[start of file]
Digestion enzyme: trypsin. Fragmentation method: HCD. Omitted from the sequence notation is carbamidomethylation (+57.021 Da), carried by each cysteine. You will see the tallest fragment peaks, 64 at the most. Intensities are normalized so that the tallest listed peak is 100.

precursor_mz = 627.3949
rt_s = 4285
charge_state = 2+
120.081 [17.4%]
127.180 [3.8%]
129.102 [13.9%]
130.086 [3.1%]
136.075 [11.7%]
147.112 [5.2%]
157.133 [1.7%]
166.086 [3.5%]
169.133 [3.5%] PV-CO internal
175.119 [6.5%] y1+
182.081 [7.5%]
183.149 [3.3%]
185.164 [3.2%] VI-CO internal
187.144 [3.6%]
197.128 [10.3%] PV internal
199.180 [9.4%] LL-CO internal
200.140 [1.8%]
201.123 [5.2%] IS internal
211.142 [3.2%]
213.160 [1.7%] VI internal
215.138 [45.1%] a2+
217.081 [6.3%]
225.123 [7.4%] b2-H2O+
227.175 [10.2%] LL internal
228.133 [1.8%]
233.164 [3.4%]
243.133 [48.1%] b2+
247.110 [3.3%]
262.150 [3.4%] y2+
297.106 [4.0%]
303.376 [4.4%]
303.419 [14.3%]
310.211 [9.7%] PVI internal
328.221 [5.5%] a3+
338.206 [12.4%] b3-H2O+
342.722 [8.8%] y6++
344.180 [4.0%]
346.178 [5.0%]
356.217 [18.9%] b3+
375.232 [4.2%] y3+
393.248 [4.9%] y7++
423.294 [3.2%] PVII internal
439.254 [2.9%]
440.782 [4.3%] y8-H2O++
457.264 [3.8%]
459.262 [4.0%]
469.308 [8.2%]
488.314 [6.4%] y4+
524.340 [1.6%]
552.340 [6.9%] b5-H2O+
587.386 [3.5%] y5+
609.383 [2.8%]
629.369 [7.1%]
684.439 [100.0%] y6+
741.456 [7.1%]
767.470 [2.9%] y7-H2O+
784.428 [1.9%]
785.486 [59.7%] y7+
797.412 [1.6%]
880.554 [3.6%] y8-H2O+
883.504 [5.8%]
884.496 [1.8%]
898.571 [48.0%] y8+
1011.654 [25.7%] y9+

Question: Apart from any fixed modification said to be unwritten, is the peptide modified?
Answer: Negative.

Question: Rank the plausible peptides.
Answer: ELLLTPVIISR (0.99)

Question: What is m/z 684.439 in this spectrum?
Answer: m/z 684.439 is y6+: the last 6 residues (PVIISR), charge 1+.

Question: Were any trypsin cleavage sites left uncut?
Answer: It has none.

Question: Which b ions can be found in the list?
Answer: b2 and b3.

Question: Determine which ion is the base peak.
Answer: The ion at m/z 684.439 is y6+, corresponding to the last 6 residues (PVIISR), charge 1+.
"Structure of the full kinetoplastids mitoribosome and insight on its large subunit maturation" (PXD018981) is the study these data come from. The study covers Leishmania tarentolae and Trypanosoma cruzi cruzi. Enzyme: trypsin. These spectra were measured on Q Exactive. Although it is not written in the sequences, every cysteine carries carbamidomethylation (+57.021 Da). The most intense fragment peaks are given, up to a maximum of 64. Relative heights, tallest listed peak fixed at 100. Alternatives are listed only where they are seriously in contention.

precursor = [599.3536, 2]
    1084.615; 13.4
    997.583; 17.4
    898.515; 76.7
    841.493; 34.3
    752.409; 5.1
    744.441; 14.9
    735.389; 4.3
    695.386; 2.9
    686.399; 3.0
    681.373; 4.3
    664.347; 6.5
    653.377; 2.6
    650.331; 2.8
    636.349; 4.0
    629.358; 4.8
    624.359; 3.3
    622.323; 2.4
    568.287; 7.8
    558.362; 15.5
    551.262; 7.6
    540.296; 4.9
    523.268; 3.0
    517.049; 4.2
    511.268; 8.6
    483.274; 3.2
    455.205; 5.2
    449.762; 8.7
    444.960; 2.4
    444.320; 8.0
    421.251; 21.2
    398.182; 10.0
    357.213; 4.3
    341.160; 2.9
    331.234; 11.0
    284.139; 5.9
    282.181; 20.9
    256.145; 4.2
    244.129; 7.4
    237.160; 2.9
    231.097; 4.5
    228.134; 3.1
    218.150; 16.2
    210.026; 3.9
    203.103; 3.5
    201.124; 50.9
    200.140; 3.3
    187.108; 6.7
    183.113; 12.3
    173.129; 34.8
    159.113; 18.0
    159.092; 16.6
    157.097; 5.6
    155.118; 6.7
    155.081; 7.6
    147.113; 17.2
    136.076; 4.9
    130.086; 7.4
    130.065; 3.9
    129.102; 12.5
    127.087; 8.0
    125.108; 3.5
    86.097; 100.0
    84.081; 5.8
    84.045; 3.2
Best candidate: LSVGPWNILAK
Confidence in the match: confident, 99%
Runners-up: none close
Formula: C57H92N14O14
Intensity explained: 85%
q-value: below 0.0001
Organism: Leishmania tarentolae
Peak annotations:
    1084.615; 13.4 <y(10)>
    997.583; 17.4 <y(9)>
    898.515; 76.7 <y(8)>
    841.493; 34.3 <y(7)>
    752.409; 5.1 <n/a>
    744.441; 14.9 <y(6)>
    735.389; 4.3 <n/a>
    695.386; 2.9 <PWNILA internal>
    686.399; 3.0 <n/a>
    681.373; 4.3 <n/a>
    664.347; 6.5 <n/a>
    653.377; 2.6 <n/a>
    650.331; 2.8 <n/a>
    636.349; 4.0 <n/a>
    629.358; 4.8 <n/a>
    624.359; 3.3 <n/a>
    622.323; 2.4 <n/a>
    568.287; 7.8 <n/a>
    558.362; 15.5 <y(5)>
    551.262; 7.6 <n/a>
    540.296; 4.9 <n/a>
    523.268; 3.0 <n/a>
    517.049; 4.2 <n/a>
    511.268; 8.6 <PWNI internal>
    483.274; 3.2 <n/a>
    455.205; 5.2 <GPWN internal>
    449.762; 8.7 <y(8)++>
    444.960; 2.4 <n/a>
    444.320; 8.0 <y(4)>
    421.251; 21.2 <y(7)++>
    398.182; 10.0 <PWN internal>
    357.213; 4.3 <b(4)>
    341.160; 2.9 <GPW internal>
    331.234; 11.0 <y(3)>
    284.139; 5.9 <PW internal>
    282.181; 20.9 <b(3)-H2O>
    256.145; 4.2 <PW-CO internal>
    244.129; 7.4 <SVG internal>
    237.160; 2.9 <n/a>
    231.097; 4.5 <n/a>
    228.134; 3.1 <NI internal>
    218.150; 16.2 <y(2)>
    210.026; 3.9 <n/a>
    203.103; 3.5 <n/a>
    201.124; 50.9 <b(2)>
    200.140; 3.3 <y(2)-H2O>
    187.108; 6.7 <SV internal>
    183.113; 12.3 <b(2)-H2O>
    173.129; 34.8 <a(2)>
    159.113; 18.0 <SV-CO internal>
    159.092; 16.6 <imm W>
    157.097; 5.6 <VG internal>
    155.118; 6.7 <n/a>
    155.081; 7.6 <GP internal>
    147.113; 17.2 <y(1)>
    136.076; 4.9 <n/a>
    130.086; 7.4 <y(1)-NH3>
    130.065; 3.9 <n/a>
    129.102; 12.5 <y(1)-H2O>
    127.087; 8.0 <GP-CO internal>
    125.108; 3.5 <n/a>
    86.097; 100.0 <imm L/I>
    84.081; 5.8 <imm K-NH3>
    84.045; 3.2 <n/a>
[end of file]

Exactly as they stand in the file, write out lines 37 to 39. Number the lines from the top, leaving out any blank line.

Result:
310.211 [9.7%] PVI internal
328.221 [5.5%] a3+
338.206 [12.4%] b3-H2O+